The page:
Ian Hamilton’s Writers in Hollywood 1915-1951 has some extensive comments on West and Fitzgerald’s time on the cross in Hollywood. Hamilton may be remembered for trying to force Salinger’s hand in a proposed biography. He unsuccessfully tried to quote extensively from Salinger’s works and unpublished letters. Hamilton’s book on writers in Hollywood is very good, well-researched and very readable. I’ve read it a few times. Has great anecdotes, often very funny, usually about how the writers were at loggerheads with the movie producers. Hamilton’s take on the writers v. producers isn’t one-sided. For instance, he makes it quite clear that Fitzgerald was quite unrealistic in his expectations of what he could get from the movie producers. And Fitzgerald was not a very good screenwriter. (It’s really said how he was out of his element, but it was by no means entirely Hollywood’s fault.) Neither was Faulkner, but at least Faulkner knew and accepted his place in the system. Faulkner had no illusions; he was in it for the bucks and knew he was far down the pecking order.

    According to Hamilton, West was terrible driver:

    “The “world’s worst driver,” West had been involved in many an auto wreck—he habitually drove fast, was known to make U-turns across six lanes of rush-hour traffic, and was more or less color blind. He was also famous for daydreaming at the wheel; several of his friends refused to drive with him.”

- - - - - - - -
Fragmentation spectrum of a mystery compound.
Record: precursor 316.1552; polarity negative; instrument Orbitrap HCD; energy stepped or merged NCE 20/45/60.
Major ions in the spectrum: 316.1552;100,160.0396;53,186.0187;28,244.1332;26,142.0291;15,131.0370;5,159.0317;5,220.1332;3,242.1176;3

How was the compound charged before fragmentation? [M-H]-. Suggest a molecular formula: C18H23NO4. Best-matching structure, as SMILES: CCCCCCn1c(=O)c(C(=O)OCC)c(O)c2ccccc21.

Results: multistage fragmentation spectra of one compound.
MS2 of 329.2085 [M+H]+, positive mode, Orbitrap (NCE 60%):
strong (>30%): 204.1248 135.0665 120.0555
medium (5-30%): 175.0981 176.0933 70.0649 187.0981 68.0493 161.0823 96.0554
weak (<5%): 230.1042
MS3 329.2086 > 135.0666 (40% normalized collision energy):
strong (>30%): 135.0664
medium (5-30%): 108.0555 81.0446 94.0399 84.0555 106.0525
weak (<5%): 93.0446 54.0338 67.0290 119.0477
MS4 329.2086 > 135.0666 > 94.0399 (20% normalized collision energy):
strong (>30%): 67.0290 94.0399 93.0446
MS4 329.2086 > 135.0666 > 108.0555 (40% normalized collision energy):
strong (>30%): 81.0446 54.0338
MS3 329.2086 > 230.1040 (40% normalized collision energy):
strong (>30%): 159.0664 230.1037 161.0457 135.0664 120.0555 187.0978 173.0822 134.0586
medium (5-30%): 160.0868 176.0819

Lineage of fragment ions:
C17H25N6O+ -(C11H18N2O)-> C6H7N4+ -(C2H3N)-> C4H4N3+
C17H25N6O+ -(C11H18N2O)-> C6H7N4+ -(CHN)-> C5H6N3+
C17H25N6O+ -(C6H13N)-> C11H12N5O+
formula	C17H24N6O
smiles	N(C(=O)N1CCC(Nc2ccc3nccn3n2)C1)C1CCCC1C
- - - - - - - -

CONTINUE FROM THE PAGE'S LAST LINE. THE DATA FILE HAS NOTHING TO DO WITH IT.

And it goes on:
As for the close friendship thing, Hamilton says “the two had never been close friends, but Fitzgerald had once or twice gone out of his way to praise West’s fiction, and West was grateful….” West was almost always in dire financial straits, as his books had not sold well at all. West was the brother-in-law of S. J. Perelman, the great comic writer, who had a hand in writing some for the Marx Brothers. West and his wife had only been married a few months.

    Like

    January 9, 2014
    • Great stuff, Ted. Thanks for sharing. Sounds like West’s crappy driving was more to blame than any type of grief.

      Like

      January 9, 2014
  3. Mabel #

    That’s not as crazy as John Adams and Thomas Jefferson both dying on July 4, 1826. 🙂

    Like

    January 9, 2014
    • Sissy #

      Beat me to it!
      On the 50th anniversary of the signing of the Declaration of Independence, no less.

      Like

      January 12, 2014